Meghan Dwyer wasn’t expecting this.
Though the inmates at Graterford State Correctional Institute are convicted for crimes such as murder, rape, arson and assault, the senior found many of them engrossed in worthwhile pastimes such as community outreach programs and education.
She said, “This experience changed my viewpoint of things in prison. Many of the men were very well-educated, well-spoken and had a lot to say.”
GSCI, a maximum security prison just 31 miles from Philadelphia, houses approximately 3,200 inmates, and many of them are the country’s more violent criminals, convicted of major felonies.
Despite this, students in Department of Sociology Chair Thomas Arvanites’ Penology and Corrections course visited GSCI last Saturday to assist the inmates in their annual Run-A-Thon. His previous classes have made similar visits.
Arvanites said, “This is a very select group of inmates. These guys are the cream of the crop when it comes to crime.”
The Run-A-Thon is aimed at raising money for a different Philadelphia charity each year. This year, the prison raised money for Bridgeway Inc., a mentoring program for low-income youth in Philadelphia. Inmates at all 24 adult prisons in the state participate in the event. Last year 245 inmates ran a total of 1,918 miles and raised approximately $800 at GSCI. In 2000, a statewide total of $31,453 was raised.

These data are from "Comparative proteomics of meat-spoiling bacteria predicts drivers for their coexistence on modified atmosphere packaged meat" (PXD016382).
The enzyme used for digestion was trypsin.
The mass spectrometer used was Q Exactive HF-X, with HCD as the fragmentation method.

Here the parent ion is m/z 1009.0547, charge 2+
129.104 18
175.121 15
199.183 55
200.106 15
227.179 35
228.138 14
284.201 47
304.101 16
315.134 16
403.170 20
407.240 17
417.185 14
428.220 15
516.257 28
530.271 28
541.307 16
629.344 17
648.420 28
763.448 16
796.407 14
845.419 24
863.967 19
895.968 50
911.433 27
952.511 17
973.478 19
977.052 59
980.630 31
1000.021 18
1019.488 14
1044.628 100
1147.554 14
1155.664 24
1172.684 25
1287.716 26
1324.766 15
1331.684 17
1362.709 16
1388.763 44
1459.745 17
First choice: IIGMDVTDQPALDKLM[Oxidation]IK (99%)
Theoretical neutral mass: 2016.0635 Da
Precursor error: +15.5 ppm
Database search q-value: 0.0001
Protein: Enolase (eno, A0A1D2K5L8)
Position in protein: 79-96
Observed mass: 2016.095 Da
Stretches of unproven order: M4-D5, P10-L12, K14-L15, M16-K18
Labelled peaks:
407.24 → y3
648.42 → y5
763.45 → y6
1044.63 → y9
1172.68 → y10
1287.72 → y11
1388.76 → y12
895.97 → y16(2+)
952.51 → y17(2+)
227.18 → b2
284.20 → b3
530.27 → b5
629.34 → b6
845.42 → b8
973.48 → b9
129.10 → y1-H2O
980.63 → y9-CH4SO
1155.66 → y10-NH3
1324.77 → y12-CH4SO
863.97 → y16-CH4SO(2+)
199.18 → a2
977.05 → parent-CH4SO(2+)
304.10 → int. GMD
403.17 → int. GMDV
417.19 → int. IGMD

University students who participated in the event spent the afternoon with prisoners, counting laps for the approximately 175 inmates running around the prison track. The afternoon provided students with the opportunity to mingle with the prisoners and find out what life behind bars is like.
“It is interesting to see the students and the inmates interacting,” Arvanites said. “Many times at this event you would see two or three inmates in conversation with one or two students. It is like a picnic without the food.”
“I talked to one man who is getting his GED, so he was always in class and studying,” said junior Kristen LaMothe. “He and others I talked to seemed very educated.”
Overall, the students had a positive evaluation of their experience.
Senior Davina Goldammer said, “This was a really good experience because many people with criminal justice majors don’t get a chance to do this.”
While the Run-A-Thon was in progress, some of the inmates discussed their experiences and feelings with the students.
Dean Ali Camp, an inmate at GSCI, said, “I think it’s a lesson for outside people to come in here and see what it is like. It also gives us a sense of hope that someone outside cares about us.”
An inmate named Nick also added, “We all appreciate you coming in here and taking the time to spend with us and talk with us. It truly is a blessing.”
Camp discussed his hopes for the future saying, “For such a long time, I was in trouble and confused as to where I fit in as a man. Now I’m coming around and finding help in other people, exercise and education.”
As a man who enjoys listening to jazz, rhythm and blues and “what the young people would call hip hop,” Camp said, “I am the kind of guy who would try anything just once for the experience. I don’t want to leave this place the way I came in. After 14 years of incarceration, it would be a waste to go back into the world and add to the problem.”
Other classes that participate in visiting the prison include Dr. Lance Hannon’s Criminology classes and Dr. Joseph Betz’s Philosophy of Criminal Justice classes.